Abayomi Azikiwe, editor of the Pan-African News Wire, chairing the 8th Annual Detroit MLK Day Rally & March at Central United Methodist Church on Jan. 17, 2011. The event draws on Dr. King's anti-war and social justice legacy. (Photo: Alan Pollock), a photo by Pan-African News Wire File Photos on Flickr.
MLK Day Takes on Added Significance for 2012
Occupy upsurge and the fight for economic justice continues amid imperialist war threats
By Abayomi Azikiwe
Editor, Pan-African News Wire
Dr. Martin Luther King, Jr. would have been 83-years-old on January 15. His birthday is celebrated every year on the following Monday when the federal government and other public agencies close down in honor of the iconic civil rights, anti-war and social justice activist who was martyred in Memphis, Tennessee on April 4, 1968.
This year the King Day holiday will take on profound significance in light of the political and social developments that have occurred over the last year. Millions have taken to the streets around the world in the fight against poverty, the increased attacks on working people and the oppressed and the need to end imperialist wars.
Since January of last year revolutionary movements have emerged from Tunisia and Egypt to Bahrain and Yemen. The rebellions and general strikes in Tunisia led to the resignation of long-time western-backed puppet Ben Ali as well as the forced removal of Mubarak in Egypt.
In Morocco, the monarchy was shaken in the midst of mass demonstrations that were largely unprecedented in recent times. Other states throughout the Middle East, Africa and Europe saw popular movements erupt in opposition to rising food prices, the imposition of austerity and the intervention of United States imperialism along with their NATO allies.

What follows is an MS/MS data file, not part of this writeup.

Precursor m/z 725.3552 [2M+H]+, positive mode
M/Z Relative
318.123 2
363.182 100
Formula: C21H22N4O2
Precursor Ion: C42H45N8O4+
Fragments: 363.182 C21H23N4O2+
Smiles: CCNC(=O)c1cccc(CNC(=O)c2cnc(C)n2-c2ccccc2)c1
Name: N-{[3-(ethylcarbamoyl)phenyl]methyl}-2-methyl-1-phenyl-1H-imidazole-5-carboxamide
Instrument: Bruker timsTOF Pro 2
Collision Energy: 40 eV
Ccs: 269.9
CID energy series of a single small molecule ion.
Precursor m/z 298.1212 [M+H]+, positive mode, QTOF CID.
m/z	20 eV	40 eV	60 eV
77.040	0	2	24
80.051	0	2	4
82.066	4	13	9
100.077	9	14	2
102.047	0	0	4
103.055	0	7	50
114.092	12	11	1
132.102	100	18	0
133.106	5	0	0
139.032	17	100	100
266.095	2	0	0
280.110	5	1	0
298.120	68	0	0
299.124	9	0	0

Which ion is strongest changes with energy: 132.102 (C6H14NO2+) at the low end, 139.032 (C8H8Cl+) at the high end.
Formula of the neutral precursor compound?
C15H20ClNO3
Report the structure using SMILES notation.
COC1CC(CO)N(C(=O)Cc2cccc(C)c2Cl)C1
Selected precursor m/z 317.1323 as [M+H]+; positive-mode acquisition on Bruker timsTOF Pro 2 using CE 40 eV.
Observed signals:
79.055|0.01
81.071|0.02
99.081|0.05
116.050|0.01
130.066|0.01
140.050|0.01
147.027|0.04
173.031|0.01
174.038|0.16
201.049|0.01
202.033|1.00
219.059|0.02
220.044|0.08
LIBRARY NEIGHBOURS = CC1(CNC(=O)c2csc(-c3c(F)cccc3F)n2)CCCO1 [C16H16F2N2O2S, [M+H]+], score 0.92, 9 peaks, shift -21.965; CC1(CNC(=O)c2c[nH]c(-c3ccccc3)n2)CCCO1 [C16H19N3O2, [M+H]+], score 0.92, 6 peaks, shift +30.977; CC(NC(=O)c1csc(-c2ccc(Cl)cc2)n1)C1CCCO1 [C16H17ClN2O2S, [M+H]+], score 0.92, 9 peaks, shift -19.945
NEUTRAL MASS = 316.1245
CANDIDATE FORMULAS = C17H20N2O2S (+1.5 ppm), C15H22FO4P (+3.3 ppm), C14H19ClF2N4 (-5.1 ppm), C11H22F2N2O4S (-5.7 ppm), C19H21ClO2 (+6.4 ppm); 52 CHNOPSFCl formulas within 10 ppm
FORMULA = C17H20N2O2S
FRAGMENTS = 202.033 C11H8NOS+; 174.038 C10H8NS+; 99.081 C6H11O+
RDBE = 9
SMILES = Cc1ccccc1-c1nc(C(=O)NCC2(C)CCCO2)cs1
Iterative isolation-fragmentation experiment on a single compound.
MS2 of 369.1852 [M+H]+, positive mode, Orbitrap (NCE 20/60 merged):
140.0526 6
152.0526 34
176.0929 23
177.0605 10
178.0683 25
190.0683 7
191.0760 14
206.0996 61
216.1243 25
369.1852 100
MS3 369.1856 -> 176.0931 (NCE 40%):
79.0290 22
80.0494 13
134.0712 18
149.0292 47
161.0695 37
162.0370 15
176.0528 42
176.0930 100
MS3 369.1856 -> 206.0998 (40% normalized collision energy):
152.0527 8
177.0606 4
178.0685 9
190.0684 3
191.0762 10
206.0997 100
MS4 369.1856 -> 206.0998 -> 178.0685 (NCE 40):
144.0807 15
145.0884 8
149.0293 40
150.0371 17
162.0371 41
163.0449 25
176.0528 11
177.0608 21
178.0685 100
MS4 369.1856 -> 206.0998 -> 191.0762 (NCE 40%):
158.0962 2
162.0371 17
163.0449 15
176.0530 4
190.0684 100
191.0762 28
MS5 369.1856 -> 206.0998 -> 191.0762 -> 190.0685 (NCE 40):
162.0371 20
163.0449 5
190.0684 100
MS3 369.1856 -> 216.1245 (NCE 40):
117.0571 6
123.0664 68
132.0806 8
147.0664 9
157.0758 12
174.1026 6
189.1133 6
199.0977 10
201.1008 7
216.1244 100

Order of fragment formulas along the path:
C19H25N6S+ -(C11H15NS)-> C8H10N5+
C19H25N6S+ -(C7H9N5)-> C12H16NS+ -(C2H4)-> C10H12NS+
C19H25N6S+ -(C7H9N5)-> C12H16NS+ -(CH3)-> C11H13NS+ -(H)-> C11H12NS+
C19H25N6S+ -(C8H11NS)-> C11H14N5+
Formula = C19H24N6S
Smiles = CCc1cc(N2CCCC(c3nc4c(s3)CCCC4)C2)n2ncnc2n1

Workers in European capitalist countries, especially Greece, Spain and Portugal, suffered tremendously from the ongoing world economic crisis. In Britain, Black and working class youth rose up in rebellion in response to the blatant police murder of a Caribbean-British man who was followed and shot to death in cold blood in London.
Inside the United States, the people’s uprising in Wisconsin was a direct response to the intensifying attacks on public sector workers and their right to collective bargaining. The workers and youth occupied the state capital in Madison for weeks and drew the attention of people throughout the world.
The struggle in Wisconsin paid direct tribute to their class brothers and sisters in Egypt. The progressive forces in Egypt, during the same time period, expressed their solidarity with the people in Wisconsin.
This movement of workers and youth aimed at defending their right to organize and for quality education and a decent wage, spread to other states around the Midwest and nationally. In Ohio, legislative actions that were just as draconian as those passed in Wisconsin prompted mass action by trade unions and their supporters.
In Michigan, the conservative-dominated legislature wasted no time after securing a majority in Lansing, to enact bills that cut public spending drastically. These cuts resulted in salary reductions, massive layoffs of public sector employees and the obliteration of city services.
The passage of Public Act 4 in Michigan superseded the former Public Act 72 that allowed for the imposition of emergency management of school systems and municipalities. Public Act 4, popularly known now as the “dictator law,” provides for the nullification of the authority of elected officials, the abrogation of labor and vending contracts and the forced payment to the banks of debt-service irrespective of the desires of the electorates or the unions.